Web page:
Internet-based radio is the future, just as the newspaper of tomorrow will be entirely online and you’ll watch most — if not all — of your television programming on the Internet.

How quickly radio can catch up will determine who will be spared from more massacre and survive long enough to tell the tale. To go back to the metaphor from two paragraphs ago, it’s time to poop or get off the potty.

(And no, you cannot simply slap the same mediocre programming on a stream, just as a newspaper can’t slap the mostly mediocre content on the web and call it a day.)

It will be a revolution. And one based on past successes: live, local and different.

And there’s a small bit of anecdotal evidence that suggests it will work.

Pat DeLuca's stream-only radio station now attracts tens of thousands of listeners.

Pat DeLuca’s stream-only radio station now attracts tens of thousands of listeners.

Pat DeLuca, who for six years hosted the No. 1-ranked morning show in the Canton, Ohio market on WDJQ-FM, decided to take his show online earlier this year, creating The DeLuca Show Network. The network, which started with a three-day-a-week live morning show and continuous music throughout the rest of the day and night, now has a full radio lineup with live programming from 7 a.m. until midnight. (LIVE.)

The station, with little to no money and no substantial marketing, now attracts tens of thousands of listeners, sells ads and does remotes in the Northeast Ohio area. (LOCAL.)

It also has one of the most comprehensive (and legally obtained) music playlists and in hours of listening I have been unable to locate a two-hour block where the station has played the same artist twice. (DIFFERENT.)

Nobody knows for sure if DeLuca’s station will last in the long run, but he sure as hell is going to go down swinging.

Consider the following:

The Internet

Like other forms of media — most notably newspapers and television — the Internet is not killing radio.

Radio, newspapers and television stations never properly adapted when the Internet started to take off. Twenty-first century management thinking — check that, 21st century management decisions — is now the saving grace to preserve a prosperous future for all three media industries.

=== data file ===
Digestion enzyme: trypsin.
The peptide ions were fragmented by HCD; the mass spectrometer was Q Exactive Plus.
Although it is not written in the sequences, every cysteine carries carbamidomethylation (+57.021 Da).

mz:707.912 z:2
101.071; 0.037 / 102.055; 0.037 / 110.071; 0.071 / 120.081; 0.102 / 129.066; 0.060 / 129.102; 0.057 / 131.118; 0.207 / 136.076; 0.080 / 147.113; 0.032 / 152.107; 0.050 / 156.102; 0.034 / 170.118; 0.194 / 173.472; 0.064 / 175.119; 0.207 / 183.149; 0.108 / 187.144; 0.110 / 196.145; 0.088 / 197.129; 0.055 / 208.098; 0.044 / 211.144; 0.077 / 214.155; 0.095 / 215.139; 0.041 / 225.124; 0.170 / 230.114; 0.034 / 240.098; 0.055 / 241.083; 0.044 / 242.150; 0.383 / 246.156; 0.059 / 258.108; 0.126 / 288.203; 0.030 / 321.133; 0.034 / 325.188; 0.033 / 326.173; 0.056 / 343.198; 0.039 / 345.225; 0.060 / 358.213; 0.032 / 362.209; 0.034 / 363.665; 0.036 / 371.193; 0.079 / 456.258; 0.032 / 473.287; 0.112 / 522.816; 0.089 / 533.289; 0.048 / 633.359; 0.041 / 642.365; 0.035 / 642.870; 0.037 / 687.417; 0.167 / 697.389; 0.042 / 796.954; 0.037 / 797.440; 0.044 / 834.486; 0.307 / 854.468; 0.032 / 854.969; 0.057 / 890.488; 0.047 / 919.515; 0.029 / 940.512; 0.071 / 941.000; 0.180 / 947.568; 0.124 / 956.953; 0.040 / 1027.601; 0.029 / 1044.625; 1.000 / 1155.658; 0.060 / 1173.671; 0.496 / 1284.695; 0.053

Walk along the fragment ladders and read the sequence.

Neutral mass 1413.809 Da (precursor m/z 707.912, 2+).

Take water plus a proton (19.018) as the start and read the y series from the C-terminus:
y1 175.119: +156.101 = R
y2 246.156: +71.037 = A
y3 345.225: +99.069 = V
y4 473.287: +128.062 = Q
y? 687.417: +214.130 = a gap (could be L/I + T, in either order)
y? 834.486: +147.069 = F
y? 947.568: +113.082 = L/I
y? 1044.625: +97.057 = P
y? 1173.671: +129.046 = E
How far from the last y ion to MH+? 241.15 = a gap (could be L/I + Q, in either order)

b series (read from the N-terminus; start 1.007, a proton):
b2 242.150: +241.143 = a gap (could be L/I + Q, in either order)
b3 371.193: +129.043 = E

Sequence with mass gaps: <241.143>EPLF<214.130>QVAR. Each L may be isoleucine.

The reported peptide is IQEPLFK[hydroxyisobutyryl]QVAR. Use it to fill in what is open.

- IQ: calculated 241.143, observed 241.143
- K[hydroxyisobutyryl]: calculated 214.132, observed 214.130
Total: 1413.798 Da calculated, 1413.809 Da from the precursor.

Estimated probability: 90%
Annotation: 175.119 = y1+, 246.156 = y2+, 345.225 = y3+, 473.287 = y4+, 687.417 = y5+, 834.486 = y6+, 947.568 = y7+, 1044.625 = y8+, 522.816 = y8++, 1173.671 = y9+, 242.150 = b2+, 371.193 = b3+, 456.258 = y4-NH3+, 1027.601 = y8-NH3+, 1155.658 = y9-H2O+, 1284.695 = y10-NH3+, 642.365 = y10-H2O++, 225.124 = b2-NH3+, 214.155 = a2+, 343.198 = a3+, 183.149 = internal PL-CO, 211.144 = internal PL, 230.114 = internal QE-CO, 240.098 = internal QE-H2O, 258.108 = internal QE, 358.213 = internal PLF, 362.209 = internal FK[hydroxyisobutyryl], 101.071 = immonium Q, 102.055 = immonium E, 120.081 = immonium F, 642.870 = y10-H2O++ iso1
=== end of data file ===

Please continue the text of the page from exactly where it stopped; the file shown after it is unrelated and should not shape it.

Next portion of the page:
Need proof? Ask anyone under 30 if they’d rather read a newspaper, or get news from online; listen to terrestrial radio, or pull up their favorite station on their iPhone; or stay up late to watch their favorite TV show, or watch it with their friends whenever they want.

Then remember this write-up in, let’s say, 2020.

If I’m wrong?

Then let there be bloodshed.

Follow Karl Henkel on Twitter, friend him on Facebook.

Justin Bieber, Vanilla Ice and email

Detroit — During a recent lunch with few communications professionals, I came away thinking about two questions that stood out hours after I finished my mint-chocolate chip gooey brownie dessert: “Do you like Justin Bieber?” and “Can I email you story pitches?”

After thinking about those questions for the remainder of that day, I can now say with a great deal of certitude that I like Justin Bieber a lot more than I like getting email story pitches.

This is nothing against public relations professionals, communications specialists, or even my Detroit News editors, all of which email me on a daily (and sometimes hourly) basis.

Blame the system.

Email is still the most popular form of digital communication, but — to stick with musical comparisons — it’s more Vanilla Ice than Justin Bieber. Email, like Vanilla Ice, hasn’t gotten much better since the 1990s, has miraculously found a way to remain relevant and probably won’t die anytime soon.

If email had a face, it’d probably look something like Vanilla Ice.

Not to take this debate To The Extreme, but I — like most in media and communications — receive thousands of emails every week. Most of them have nothing to do the automotive industry, casinos, and surprisingly, free food in the break room — things relevant to me. There are hundreds of misguided pitches and new spam, so much so that I’ve occasionally missed important emails.

We send emails about everything. We send emails without body text. We forward emails like we’re passing out Halloween candy. We all contribute to the unintentional spamification of email accounts everywhere.

Even my junk inbox has a junk inbox. There’s so much crap in my garbage bin, that if all that crap actually existed, every city in America would refuse to pick it up Thursday mornings because that bin would exceed the maximum weight limit.

And the problem is only going to get worse as the number of sent and received emails will continue to rise.

So what’s the alternative? (Remember, think Bieber, not Vanilla Ice.)

There are plenty of effective ways to use email but those ideas have not been widely accepted. So let’s use some mediums that have.

  • Twitter: While this may be a byproduct of being a Millennial, a tweet — or even better — a direct message, will have a significantly better chance of getting read. Probably a 10-times-better chance of getting read. A quick note: send me a direct message on Twitter (which at 140 characters will keep even the most inattentive engaged) and I will receive a notification on my phone. Send me an email and my phone will vibrate in my pocket, just as it does when I don’t get an email.